This was blog was created as part of an assessment piece for a subject that I completed in Semester 1 of 2010. I have since completed the unit and received a 6 for the subject overall. I quite enjoyed writing these blog entries, and might in the future continue to muse about New Media and the Creative Industries, however for now I am focusing on my Pop Culture blog over at AMPED+DANGEROUS

I am still available over email, and continue to check the comments of this blog. So please feel free to comment and connect.


Currently writing an essay.

(Image retrieved May23, 2010, from
This week was solely dedicated to the students in KCB201 to formulate and work on our final essays for this subject. We have been provided with a plethora of resources that might aid us in writing our ideas regarding our chosen topics.
One resource that has caught my eye is a visual guide to essay writing by authors Rao, Krishnan and Chanock (2007). I am a very visual person when it comes to academic essays and university assignments in general (this is largely thanks to being born in a family of musicians, artists and dancers who are ­all academics). So this resource was very appealing and informational.
It is quite sensible to me to think of my essay as an “anthropological skeleton” (Rao, Chanock & Krishnan, 2007) where it has a skull (an introduction), a body and a conclusion. I take this idea further in my essays and conclude that within each paragraph and idea is to include a skull, body and conclusion to it.  I have also noted from my past experience that when I write essay that have graded quite highly, they all required three elements.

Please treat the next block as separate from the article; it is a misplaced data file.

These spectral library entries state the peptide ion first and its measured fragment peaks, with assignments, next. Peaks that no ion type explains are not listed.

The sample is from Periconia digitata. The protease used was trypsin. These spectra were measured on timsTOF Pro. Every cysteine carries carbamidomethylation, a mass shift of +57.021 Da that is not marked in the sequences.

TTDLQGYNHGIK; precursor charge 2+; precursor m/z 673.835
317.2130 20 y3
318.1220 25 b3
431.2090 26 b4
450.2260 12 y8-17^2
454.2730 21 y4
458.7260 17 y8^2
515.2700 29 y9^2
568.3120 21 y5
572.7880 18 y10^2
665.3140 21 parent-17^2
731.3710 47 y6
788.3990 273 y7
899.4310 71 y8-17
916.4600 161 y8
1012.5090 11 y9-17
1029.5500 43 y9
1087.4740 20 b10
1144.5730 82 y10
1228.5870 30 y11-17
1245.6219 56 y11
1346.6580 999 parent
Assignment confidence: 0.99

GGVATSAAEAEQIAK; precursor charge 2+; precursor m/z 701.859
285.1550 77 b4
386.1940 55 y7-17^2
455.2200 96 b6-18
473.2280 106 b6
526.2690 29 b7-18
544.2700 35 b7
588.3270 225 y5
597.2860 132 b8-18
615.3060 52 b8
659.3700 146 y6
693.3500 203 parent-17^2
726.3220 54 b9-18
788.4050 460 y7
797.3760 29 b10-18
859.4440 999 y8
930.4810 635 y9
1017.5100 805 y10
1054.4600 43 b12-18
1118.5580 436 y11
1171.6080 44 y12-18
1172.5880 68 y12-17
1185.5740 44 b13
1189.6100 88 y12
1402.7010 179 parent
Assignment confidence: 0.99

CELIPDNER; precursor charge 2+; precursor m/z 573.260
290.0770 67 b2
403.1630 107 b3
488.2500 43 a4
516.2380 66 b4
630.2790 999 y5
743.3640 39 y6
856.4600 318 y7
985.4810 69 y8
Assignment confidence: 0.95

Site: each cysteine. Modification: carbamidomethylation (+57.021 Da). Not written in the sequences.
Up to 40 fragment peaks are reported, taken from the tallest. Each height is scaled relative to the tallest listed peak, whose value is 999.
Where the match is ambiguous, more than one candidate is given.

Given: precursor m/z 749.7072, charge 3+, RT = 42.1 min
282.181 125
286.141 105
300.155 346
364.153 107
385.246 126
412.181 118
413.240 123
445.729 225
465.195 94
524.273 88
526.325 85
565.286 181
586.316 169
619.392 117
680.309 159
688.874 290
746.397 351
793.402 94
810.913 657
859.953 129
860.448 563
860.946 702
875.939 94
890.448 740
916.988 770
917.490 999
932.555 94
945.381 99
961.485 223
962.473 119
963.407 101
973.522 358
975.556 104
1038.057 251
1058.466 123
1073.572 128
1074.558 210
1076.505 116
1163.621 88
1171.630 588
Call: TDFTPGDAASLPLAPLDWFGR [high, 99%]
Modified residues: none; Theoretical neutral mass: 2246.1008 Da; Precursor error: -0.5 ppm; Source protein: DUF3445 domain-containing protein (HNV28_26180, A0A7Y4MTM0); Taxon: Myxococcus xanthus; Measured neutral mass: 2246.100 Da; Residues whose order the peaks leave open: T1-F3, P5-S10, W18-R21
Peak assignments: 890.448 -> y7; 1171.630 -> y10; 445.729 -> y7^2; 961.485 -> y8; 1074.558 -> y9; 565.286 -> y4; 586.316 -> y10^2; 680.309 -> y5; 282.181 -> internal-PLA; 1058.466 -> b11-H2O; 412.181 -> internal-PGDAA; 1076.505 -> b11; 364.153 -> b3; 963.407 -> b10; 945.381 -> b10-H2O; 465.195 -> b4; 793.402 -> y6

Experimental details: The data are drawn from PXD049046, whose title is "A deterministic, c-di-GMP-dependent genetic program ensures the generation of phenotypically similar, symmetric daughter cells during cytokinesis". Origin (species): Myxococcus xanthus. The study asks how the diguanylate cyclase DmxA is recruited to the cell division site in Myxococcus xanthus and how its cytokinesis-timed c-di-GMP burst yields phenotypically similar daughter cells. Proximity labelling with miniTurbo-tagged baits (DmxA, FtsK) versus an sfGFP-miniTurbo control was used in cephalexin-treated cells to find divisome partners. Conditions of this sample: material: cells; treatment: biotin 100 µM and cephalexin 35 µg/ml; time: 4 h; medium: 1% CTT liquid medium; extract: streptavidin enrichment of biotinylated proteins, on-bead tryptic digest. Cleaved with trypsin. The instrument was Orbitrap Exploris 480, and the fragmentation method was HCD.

1. The topic of choice needs to be of a high interest for me. If it is a generic topic that seems to have no relevance to my interest, I strive to choose examples and case studies that both appeal to me and can be applied effectively to the essay. This ensures that I am able to both enjoy the writing process but also may show a deeper understanding to the topic.
  2. A well written hypothesis that has been formulated at the beginning of my essay writing. Without a well constructed hypothesis I am unable to begin my essay as a hypothesis is the core ideas of an essay condensed into a couple of sentences.    
    And lastly…
  3. A lot of coffee and good music. :)
Rao, V., Chanock,  K., & Krishnan, L. (2007). A visual guide to essay writing: how to communicate and develop academic argument. Canberra: Association for Academic, Language and Learning. Retrieved May 23, 2010, from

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